Born and raised a Roman Catholic, O’Connell became politically active. Ireland’s Catholics.had been subject to discrimination since England had gained control of the country in the 17th century. They were barred from holding public office or serving in the army. Members of the government had to be Anglicans, so that even Presbyterians — mostly Scottish — did not qualify. By the early 1700s, the Anglican ruling class, known as the Protestant Ascendancy, had enacted Penal Laws to ensure their own dominance over Catholics and Dissenters of all stripes.
By the early 1800s, some of the worst excesses had been rescinded. Catholics could serve in the armed forces or enter the legal profession, for example. Yet still they could not inherit Protesant land, own a horse valued at more than five pounds, become court judges, or be elected to serve in the British House of Commons, which had governed the country since the 1801 Union of England and Ireland.
O’Connell set out to change all this, and to bring about “Catholic emancipation” by democratic means. He insisted “that all ameliorations and improvements in political institutions can be obtained by persevering in a perfectly peaceable and legal course, and cannot be obtained by forcible means, or if they could be got by forcible means, such means create more evils than they cure, and leave the country worse than they found it.”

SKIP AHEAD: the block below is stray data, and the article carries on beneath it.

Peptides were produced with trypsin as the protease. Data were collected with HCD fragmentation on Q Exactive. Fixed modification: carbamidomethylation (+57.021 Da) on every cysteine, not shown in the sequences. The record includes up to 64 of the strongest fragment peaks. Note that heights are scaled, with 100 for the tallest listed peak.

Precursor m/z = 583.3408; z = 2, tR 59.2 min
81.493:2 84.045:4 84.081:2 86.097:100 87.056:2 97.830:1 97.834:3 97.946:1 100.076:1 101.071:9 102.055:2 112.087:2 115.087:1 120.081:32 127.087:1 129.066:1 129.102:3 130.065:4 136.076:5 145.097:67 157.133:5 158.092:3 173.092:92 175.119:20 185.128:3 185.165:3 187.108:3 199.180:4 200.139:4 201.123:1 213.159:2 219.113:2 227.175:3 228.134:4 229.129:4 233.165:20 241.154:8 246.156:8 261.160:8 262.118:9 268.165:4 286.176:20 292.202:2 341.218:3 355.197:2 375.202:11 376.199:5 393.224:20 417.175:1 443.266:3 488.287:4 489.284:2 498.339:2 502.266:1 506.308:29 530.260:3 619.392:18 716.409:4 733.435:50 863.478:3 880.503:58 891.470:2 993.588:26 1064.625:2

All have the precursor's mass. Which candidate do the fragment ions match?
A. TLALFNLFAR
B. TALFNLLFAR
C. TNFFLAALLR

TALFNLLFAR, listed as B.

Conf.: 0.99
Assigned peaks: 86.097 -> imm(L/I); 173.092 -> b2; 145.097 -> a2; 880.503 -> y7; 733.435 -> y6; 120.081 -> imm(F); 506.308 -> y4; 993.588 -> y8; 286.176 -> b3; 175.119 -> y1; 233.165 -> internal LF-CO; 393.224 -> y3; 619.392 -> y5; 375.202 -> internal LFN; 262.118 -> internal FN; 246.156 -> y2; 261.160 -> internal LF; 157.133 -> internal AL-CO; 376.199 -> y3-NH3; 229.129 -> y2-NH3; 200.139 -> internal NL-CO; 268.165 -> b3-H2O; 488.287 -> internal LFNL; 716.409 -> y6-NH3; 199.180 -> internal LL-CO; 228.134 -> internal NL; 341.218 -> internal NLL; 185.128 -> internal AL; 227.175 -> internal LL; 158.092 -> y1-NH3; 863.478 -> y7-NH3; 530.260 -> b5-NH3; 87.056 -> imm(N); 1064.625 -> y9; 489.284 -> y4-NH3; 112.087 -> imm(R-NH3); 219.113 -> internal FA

In 1811, well-known as a barrister, O’Connell established the Catholic Board to campaign specifically for Emancipation, or the right of Irish Catholics to become Members of Parliament. A dozen years later, he turned this board into the Catholic Association, a broadly focused organization that sought to improve the Catholic situation generally. Gradually, he gained a massive following and built a war chest to support pro-emancipation candidates standing in Ireland for election to the British House of Commons. Yet because a discriminatory oath of office demanded the renunciation of Catholicism, all of these propertied men were Protestants.
In 1828, O’Connell decided to seek the election of an Irish Catholic who would go to Westminster but refuse to take the reprehensible oath. When the 1828 by-election was called in County Clare, he anticipated that a prominent Catholic, an ally from that County, would contest the election. When that candidate withdrew, he agreed to stand himself — not out of personal ambition, he explained, but “to advocate a principle, which may in my person be vindicated.”
The election was to be held in Ennis. On Monday, June 30, 1828, after traveling day and night by coach from Dublin, Daniel O’Connell arrived at two o’clock in the morning. At the Court House a few hours later, his opponent, William Vesey Fitzgerald, gave a tour-de-force speech that reduced most of the audience to tears. As he rose to answer it, O’Connell — already considered the greatest Irish orator of the age — knew he had his work cut out for him.